Two months have already passed in my internship. Many things have happened.
But quite honestly, I’d rather not bore you with the details. Long story short- I already finished my Food Service Management, Patient Services (THANKFULLY- definitely not my area of interest, but respectfully appreciate my preceptors because damn- working in a kitchen, let alone in a hospital kitchen, is HARD WORK), and Women, Infants, and Children rotations. WIC was a lovely eye opening experience. I am now obsessed with breast milk.
Oh, come now- I am not into that hipster breast milk ice cream stuff- is that really a thing?
How perfect is it that women can create milk that matches their baby’s nutrition needs perfectly!? It is so fascinating to me- I love nature!.
Enough about babies though.
This past week, I started my Clinical I rotation. Basically, I’m seeing patients who have ‘less complicated’ issues or it’s ‘entry level’ for me- like weight control, constipation, wound healing, high cholesterol, diabetes, high blood pressure, and coronary heart failure. (The higher the Clinical level, the more complicated things get in terms of nutrition.)
I was honestly shocked. Community nutrition is where my heart is- but I really enjoyed working in clinical. I was a giddy little kid when I wrote my first PES (a note RD’s use to document on a patient) statement. It also happened the second and third time as well, and I doubt it will wear off any time soon. It’s just so exciting that this is actually happening now.
I’ll attempt to share my thoughts on my internship here on the blog, but I’m more interested in sharing my recipes/cooking adventures/food thoughts.
Speaking of food-my fellow interns and I are posting recipes every day on an Instagram account @nourishyourbod
I post every Saturday (look for Stephanie Rose). It’s a random assortment of recipes and nutrition philosophies, but there is something for everyone.
Here are some recent recipes I’ve made:
Today, I posted about strudels- yes the Toaster Strudels you ate as a child before running out the door to catch the bus. There never really was enough of that bleached sugar glaze was there? I might have eaten the plastic wrapper a couple of times while scraping all of the glaze out with my teeth- no shame.) There was just one too many times when I found myself left with one strudel and no glaze package. It was miserable. What’s the point of a strudel without the glaze?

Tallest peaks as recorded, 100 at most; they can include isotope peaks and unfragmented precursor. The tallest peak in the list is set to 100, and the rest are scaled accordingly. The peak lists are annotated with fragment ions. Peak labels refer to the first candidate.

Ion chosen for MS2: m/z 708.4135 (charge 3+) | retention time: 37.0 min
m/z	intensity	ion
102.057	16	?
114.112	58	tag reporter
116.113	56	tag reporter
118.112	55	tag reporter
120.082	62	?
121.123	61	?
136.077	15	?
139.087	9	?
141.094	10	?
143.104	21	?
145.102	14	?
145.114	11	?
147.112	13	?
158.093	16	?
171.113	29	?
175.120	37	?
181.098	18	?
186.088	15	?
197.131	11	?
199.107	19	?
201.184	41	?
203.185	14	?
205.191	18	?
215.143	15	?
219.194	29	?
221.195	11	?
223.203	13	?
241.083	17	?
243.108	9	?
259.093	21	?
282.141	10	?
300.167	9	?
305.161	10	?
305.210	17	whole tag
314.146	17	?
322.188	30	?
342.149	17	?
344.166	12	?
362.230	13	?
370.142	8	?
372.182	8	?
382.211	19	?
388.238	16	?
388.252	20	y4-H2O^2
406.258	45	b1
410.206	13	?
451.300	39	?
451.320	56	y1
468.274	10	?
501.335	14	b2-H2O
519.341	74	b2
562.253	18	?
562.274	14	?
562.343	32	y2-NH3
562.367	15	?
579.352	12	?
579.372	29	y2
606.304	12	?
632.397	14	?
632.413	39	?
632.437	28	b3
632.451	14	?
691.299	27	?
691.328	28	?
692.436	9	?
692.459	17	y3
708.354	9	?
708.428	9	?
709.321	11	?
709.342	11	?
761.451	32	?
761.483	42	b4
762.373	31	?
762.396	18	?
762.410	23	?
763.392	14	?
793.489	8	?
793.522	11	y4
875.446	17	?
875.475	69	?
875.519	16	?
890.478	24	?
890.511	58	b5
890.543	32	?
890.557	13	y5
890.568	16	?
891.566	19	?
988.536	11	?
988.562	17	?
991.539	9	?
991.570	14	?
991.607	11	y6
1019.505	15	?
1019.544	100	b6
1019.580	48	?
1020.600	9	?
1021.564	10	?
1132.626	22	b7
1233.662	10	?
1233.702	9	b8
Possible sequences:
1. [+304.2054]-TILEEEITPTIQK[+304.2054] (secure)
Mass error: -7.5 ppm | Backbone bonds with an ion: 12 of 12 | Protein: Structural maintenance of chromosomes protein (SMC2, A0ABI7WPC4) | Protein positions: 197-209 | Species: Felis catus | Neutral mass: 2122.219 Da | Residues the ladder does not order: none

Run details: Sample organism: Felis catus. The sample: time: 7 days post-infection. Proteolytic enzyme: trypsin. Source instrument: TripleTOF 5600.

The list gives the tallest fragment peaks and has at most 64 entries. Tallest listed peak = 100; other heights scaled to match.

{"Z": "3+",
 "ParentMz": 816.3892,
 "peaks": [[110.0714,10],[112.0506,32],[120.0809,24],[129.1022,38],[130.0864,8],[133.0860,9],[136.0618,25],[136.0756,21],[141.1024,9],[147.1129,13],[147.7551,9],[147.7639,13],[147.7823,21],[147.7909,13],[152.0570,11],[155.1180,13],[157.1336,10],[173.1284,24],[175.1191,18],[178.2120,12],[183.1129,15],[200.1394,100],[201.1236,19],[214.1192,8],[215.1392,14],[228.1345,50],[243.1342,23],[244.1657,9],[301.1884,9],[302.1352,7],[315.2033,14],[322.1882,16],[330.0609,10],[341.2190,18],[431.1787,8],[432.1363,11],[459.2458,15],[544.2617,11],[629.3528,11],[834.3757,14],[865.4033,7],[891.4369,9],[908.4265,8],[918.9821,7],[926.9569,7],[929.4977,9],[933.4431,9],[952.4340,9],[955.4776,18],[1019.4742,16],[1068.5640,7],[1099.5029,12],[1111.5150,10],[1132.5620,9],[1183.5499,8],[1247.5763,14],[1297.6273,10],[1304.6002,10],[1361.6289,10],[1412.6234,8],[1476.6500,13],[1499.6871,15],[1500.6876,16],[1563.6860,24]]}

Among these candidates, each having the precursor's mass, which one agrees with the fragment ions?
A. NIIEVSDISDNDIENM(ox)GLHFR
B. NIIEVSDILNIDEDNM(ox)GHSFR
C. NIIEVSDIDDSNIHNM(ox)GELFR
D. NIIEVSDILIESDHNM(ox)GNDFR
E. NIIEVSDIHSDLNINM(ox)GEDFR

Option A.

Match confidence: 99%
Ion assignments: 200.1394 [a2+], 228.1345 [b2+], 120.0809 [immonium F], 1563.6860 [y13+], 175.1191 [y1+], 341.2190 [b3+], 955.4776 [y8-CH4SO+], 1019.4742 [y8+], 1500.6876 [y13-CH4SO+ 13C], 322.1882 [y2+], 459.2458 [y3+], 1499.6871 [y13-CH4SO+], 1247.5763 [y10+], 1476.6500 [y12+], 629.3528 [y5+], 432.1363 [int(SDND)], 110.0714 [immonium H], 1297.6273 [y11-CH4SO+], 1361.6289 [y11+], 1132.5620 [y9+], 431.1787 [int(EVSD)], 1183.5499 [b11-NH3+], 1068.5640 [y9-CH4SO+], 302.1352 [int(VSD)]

Well, I’ve solved your problems with this recipe. Firstly, this is a grown up version (because don’t even tell me you are still buying the actual Pillsbury Toaster Strudels) and is a better alternative to the original preservative filled, frozen strudel you ate as a young lad. There’s no added sugar and you really can go as crazy as you want with the glaze. It’s basically just yogurt and lime zest/juice. Don’t get too crazy because then all you will have is a soggy puff pastry covered in yogurt.
Puff pastry is super easy to work with- don’t believe all those scary things you hear. (And yes, you can buy it! Just as lovely as the homemade- just buy a good quality brand) It is a quick dessert or weekend breakfast treat to throw together.
Note: These are very versatile. You can flavor them to match whichever Toaster Strudel you devoured in your youth. I’ll say that this yogurt glaze would be fan-tas-ti-cal with a touch of real maple syrup, honey, or even cinnamon for some more variations.
Grown Up Toaster Strudels (for the kid in you)
Puff pastry (you can make your own or buy it)
Raspberry jam (or any flavor you like)
1/2 cup low- fat yogurt
1 tbsp. fresh lime juice
1 tsp. of lime zest
Fresh fruit like clementine’s, strawberries, blueberries
1 Egg, beaten
Preheat oven to 425
Cut puff pastry into 3×3 in squares
Brush puff pastry lightly with the beaten egg
Bake for 15 minutes or until golden brown
While puff pastry is cooling, in a bowl add the yogurt, lime zest and juice.
When the pastry is semi- cool (it doesn’t take long), spread about a tablespoon of jam on top.
Drizzle with the yogurt lime glaze.
Add whichever fruits you have around the house for extra ‘grownupness’